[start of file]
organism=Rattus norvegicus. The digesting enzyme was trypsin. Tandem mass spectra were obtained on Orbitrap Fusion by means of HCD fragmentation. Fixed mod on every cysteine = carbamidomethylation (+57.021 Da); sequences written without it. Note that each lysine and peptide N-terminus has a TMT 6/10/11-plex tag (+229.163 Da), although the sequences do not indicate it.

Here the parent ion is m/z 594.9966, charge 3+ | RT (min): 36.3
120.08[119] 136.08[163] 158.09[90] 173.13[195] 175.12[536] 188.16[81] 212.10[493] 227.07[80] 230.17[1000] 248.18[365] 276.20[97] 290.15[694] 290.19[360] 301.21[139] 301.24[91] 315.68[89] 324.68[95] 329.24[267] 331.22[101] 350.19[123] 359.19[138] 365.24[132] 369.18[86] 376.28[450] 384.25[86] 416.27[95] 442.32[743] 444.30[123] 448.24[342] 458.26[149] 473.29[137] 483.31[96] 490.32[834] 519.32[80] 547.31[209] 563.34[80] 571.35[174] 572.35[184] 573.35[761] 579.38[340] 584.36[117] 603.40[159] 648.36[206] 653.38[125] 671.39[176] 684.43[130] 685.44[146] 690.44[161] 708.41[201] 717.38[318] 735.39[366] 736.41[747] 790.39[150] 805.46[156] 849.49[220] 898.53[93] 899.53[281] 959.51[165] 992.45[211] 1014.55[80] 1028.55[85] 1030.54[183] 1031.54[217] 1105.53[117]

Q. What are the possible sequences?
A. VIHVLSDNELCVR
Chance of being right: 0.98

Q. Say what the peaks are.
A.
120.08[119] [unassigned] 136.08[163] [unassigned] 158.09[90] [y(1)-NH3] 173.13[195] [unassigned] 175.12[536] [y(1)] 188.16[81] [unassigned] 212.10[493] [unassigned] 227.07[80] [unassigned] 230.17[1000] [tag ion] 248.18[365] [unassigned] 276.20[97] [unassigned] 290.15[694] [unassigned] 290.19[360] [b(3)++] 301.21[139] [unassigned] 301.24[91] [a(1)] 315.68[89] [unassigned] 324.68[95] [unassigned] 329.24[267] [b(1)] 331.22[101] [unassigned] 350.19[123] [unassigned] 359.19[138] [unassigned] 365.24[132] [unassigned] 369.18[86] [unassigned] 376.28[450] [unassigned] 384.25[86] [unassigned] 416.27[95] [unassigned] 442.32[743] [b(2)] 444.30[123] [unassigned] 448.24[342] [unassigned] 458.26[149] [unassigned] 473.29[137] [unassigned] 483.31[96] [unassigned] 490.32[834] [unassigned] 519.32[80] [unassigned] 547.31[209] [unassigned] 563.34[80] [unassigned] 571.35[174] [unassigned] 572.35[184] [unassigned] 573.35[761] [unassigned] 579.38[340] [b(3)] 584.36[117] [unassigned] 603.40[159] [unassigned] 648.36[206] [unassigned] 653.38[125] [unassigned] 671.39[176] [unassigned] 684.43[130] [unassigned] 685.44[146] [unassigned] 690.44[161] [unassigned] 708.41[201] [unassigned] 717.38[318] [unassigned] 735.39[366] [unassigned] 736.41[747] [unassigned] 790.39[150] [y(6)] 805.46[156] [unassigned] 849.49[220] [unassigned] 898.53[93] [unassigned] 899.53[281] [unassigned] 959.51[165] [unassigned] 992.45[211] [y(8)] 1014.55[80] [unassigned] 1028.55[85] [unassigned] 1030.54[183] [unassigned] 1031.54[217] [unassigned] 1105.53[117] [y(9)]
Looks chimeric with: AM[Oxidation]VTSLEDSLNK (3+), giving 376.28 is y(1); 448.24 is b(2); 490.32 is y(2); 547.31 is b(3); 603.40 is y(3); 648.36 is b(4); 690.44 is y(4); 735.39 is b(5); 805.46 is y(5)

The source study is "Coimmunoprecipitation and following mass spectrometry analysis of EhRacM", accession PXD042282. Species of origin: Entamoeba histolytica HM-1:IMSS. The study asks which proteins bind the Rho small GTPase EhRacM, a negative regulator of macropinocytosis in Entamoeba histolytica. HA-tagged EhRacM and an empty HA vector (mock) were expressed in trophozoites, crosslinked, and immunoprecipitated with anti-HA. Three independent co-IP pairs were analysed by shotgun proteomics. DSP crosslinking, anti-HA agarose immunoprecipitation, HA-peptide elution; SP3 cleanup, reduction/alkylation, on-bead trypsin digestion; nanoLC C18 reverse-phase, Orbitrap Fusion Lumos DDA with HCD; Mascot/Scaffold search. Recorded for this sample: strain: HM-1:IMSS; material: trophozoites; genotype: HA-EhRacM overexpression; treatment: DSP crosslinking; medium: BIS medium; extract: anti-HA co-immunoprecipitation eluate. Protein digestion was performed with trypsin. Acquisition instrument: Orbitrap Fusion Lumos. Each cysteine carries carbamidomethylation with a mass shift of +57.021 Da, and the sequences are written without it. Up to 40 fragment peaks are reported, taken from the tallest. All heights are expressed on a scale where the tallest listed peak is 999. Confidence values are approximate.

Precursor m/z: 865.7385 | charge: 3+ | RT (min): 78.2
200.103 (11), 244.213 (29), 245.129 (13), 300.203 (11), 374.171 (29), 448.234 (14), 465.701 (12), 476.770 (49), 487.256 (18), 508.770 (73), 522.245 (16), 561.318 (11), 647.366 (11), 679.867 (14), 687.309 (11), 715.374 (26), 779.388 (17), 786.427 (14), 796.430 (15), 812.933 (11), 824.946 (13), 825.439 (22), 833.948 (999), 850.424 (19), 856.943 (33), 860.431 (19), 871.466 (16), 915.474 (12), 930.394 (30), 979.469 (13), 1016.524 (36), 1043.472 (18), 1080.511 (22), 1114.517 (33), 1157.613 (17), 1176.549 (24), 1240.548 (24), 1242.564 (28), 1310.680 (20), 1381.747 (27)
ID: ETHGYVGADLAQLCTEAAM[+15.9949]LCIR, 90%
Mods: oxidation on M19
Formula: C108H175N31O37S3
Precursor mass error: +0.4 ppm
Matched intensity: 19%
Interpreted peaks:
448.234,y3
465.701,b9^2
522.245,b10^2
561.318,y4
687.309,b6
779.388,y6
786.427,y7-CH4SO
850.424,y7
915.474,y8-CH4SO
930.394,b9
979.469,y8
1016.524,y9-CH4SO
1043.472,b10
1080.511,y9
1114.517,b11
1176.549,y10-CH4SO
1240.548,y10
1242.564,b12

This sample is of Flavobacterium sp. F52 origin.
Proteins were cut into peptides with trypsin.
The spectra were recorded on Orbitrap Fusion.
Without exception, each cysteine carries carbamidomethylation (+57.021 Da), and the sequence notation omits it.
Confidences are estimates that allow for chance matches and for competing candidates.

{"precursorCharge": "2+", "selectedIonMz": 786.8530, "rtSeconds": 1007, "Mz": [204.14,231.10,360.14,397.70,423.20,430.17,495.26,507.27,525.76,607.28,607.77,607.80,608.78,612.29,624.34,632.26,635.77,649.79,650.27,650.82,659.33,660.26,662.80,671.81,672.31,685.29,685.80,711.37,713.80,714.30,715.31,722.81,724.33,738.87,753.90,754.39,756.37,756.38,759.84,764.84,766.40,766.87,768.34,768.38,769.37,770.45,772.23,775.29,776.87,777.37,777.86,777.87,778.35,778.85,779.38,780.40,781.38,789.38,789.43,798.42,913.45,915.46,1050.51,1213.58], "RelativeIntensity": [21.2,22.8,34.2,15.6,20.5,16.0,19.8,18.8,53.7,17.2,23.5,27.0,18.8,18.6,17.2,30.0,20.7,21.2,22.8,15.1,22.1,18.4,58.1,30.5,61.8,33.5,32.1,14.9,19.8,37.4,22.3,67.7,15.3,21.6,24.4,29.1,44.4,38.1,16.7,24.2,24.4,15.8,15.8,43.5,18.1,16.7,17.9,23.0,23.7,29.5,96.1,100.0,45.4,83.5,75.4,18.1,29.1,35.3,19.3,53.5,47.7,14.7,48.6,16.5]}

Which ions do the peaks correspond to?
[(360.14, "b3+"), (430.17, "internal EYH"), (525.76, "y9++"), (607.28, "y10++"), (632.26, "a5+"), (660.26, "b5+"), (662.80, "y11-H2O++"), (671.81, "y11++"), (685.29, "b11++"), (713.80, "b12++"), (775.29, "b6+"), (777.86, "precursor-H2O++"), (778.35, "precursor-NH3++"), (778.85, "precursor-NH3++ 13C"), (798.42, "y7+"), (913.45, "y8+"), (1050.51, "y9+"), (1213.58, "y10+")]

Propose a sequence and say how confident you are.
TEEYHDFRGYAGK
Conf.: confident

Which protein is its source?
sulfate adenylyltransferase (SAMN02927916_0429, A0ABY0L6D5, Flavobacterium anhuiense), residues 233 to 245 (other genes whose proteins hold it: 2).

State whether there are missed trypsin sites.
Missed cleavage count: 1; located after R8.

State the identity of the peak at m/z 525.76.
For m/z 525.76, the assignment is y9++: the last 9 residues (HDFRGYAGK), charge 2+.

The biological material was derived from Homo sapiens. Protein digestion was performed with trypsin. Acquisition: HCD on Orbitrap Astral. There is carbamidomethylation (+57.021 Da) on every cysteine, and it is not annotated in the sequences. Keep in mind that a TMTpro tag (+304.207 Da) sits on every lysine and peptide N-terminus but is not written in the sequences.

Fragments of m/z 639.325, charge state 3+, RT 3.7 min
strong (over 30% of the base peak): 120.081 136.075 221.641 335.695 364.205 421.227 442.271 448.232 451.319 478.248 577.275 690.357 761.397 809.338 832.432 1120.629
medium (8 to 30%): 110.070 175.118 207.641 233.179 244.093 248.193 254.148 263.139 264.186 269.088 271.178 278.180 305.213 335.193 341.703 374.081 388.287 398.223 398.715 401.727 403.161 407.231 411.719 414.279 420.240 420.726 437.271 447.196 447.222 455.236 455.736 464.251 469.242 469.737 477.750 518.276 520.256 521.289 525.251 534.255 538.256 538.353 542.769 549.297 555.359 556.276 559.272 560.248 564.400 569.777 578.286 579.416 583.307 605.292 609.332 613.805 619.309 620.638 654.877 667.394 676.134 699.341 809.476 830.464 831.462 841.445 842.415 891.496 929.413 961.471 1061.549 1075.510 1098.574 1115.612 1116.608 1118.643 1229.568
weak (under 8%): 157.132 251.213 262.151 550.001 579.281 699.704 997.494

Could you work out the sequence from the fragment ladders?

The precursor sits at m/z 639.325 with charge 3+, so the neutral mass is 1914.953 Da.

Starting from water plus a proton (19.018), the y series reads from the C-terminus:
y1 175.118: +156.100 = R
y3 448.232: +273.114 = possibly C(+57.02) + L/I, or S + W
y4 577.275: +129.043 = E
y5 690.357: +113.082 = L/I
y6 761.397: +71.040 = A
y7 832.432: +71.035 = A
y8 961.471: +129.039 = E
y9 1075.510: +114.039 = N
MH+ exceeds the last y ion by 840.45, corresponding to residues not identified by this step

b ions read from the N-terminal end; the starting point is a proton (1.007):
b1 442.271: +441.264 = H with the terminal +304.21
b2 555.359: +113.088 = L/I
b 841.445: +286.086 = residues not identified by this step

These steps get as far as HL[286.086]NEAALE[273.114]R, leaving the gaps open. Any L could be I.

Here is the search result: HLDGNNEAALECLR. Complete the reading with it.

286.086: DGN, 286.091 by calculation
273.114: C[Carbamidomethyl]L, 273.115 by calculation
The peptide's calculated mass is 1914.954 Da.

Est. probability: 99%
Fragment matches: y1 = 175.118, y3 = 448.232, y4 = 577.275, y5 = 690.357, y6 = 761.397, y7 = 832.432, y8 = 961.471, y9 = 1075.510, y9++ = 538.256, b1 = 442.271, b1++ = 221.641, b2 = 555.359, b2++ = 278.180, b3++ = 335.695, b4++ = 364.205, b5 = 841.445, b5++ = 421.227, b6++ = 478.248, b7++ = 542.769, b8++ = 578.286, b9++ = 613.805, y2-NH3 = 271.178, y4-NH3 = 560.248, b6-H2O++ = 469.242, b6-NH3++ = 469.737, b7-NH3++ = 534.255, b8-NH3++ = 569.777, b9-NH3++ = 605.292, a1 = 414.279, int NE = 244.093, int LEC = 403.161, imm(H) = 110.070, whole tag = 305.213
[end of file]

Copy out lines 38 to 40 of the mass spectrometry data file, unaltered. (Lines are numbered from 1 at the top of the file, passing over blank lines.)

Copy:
This sample is of Flavobacterium sp. F52 origin.
Proteins were cut into peptides with trypsin.
The spectra were recorded on Orbitrap Fusion.